This person said you’re not good enough, what are you going to do about it? This team said we’re cutting you because you can’t play. This coach said you’re not good enough to start on his team. When people say that, what do you do with it? Do you run and hide underneath a rock or do you say, “Okay, I hear you, now I’m going to go out and show you.”
That was how I approached it. And I think that’s how all great players and all great leaders and all great people of accomplishment look at it. They don’t look at it like I have to be perfect and if I’m not perfect then I’m going to run away.
All great people realize they are not going to be great every time out. But when I’m not great, that presents to me the ultimate challenge to accomplish something.
What did you learn about leadership in a huddle?
The first thing is that all eyes are on you. So how you respond, what you say, what your actions are, is the primary thing in any kind of a critical situation. I’ve thrown an interception in the Super Bowl and we went from being ahead to being down by 10 points.
We step back into the huddle and all eyes are on me. And I have no idea where we’re going from here. What’s next? How I respond in this huddle is going to infiltrate the entire team.
As a leader, you must understand those critical situations and how you’ll respond. Maybe one time you’ve got to yell and scream and get on your teammates. Maybe one time it’s just, “Hey guys, my fault, but I’m going to make up for it right now.” Maybe sometimes it’s just looking at them with confidence, “Don’t worry about it, guys, I’ve got it covered.” And then there’s other times where there’s nothing I could have said. These guys are scared to death, saying, “Man, you just lost the Super Bowl for us.”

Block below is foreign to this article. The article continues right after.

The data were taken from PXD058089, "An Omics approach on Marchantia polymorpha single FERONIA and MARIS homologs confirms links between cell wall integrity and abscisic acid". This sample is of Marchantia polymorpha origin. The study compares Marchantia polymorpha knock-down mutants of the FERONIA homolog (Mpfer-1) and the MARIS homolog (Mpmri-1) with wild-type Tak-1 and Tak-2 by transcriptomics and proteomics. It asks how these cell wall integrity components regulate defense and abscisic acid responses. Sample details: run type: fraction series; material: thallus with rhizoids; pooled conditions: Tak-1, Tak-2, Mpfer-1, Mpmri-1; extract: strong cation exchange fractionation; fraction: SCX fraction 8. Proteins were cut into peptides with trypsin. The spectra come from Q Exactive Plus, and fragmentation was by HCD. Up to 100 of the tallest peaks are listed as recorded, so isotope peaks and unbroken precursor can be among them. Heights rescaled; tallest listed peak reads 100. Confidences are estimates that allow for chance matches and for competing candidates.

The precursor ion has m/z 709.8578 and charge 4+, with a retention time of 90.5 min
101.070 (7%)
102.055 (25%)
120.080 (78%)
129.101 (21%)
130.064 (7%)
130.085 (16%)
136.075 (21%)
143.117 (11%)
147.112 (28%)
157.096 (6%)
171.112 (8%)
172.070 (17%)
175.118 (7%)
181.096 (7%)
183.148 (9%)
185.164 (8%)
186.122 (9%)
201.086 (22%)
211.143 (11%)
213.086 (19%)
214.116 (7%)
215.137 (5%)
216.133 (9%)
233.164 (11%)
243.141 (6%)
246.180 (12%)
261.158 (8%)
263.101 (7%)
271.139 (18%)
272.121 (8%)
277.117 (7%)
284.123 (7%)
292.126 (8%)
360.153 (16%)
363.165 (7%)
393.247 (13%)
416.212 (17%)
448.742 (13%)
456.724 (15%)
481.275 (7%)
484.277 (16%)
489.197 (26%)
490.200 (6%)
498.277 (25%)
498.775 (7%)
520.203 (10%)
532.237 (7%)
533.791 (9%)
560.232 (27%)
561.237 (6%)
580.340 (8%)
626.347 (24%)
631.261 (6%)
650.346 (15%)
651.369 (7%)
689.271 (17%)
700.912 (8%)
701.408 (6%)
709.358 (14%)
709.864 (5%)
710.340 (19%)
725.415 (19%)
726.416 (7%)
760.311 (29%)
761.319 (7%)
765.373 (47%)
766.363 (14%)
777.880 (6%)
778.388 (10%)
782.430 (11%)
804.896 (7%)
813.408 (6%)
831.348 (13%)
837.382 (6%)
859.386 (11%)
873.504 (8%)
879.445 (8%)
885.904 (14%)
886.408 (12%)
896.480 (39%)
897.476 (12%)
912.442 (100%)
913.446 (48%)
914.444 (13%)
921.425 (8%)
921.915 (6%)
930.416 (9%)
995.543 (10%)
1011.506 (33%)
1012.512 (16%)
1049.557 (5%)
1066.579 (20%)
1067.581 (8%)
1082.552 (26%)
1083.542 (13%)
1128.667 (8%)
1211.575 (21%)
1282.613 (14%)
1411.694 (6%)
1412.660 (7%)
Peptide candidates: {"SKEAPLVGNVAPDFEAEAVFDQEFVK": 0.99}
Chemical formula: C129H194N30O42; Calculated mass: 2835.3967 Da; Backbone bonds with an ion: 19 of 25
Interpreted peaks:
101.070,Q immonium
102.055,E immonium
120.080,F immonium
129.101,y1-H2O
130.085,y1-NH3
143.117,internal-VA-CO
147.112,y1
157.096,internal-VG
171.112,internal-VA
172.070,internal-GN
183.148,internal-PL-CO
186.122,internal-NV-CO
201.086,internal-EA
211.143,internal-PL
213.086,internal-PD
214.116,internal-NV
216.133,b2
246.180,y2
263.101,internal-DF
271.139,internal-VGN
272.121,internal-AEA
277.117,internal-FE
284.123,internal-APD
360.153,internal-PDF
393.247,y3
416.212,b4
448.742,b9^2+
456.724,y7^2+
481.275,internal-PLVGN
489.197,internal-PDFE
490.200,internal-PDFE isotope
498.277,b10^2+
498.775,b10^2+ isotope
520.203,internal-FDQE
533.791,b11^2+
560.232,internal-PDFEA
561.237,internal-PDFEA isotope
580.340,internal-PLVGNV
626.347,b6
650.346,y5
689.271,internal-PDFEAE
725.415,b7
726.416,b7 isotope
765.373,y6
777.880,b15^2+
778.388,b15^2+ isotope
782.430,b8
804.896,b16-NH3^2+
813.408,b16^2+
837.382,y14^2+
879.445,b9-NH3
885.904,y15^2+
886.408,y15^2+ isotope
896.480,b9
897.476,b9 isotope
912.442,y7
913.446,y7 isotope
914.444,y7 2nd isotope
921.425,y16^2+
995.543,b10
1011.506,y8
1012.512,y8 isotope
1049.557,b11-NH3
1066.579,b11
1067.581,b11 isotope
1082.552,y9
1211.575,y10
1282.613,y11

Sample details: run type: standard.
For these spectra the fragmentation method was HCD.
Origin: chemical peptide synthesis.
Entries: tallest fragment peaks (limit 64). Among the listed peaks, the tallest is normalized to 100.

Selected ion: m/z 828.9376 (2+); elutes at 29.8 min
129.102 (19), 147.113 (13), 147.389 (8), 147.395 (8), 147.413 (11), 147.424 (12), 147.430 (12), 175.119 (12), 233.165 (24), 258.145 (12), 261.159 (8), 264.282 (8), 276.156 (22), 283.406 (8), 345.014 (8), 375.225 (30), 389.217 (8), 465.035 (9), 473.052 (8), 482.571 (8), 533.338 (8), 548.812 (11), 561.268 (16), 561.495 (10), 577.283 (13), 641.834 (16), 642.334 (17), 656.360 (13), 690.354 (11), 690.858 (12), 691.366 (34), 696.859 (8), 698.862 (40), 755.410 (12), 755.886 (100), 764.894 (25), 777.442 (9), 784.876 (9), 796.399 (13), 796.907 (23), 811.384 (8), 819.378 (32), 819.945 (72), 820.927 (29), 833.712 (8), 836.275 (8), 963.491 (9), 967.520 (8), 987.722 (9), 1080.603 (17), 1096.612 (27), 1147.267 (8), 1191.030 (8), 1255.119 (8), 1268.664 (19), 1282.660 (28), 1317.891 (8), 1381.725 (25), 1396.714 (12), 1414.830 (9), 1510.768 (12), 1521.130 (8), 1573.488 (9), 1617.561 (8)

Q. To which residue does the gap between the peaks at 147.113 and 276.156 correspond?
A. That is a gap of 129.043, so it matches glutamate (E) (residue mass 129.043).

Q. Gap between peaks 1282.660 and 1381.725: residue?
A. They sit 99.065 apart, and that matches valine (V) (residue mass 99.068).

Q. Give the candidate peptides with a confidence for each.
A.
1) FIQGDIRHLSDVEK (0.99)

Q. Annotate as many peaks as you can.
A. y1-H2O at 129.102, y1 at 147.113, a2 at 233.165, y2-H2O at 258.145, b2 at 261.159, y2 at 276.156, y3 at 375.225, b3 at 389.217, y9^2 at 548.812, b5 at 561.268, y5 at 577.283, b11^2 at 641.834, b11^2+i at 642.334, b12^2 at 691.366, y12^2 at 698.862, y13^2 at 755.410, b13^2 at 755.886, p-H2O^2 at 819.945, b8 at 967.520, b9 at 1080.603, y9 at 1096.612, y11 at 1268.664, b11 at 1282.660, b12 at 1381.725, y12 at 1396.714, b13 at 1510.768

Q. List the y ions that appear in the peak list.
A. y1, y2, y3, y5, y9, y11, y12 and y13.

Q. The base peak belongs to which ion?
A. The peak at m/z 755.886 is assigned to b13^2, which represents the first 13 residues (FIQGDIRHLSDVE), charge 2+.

The only thing I could do was say, “Here’s the play.” And you go out and make a play and then you watch them come back, play by play, because you’re responding in a certain way with your action.
In loss and victory, all eyes are on the leader.
Yes. And the second thing I learned being in a huddle is that you can’t lead everybody the same way. There’s a lot of people out there with these leadership books that say, “Okay, here’s how you do it.” Well, I don’t believe that. I believe that the key to leadership is knowing the people – your followers and understanding how to reach each and every one of them. You’ve got to find ways to reach them where they are.
Some players, I had to get in their face. I had to embarrass them because it was that embarrassment that pushed them to the next level. Other guys, if you embarrassed them, they shut down. They didn’t want to talk to you.
You had to put your arm around them and say, “Okay, you know, here’s the deal….” There’s just different ways to lead. Some people are rah-rah people, where you have to yell and scream and emotionally kind of tap into them. Other people, you can yell and scream all day long and it doesn’t change their expression one bit. They want to see you work, they want to see your actions. You have to be in tune with your guys, your team, your group, your business, your employees to understand what drives them.
There are very similar aspects between a football field and The Moment. Part of my process on the show is to learn what helps motivate these people. I’ve got to get them from working in their garage to being ready to present with one of the biggest companies in the country in two weeks.
I’ve got to find ways to push his or her button. I’ve got to find ways to force the issues, to take them places that they’ve never gone before, they don’t want to go, or they didn’t think they could go.
Leadership becomes a huge part of being able to encourage them along the way and find ways to go through those disappointments and those struggles and get them back on track and get them to see the light at the end of the tunnel.
They might not like you, but your goal at the end of the day is to accomplish something – not to make them your best friend. A lot of different aspects of that that are difficult, because we all want to be liked; we all like to be everybody’s favorite. But you’re going to be respected more by getting the results at the end of the day than just being everybody’s best friend.
This has been a true pleasure, my friend.Thank you very much.
My pleasure. Take care.
Steve Beard is the editor of Good News. Photo: Courtesy of USA Network.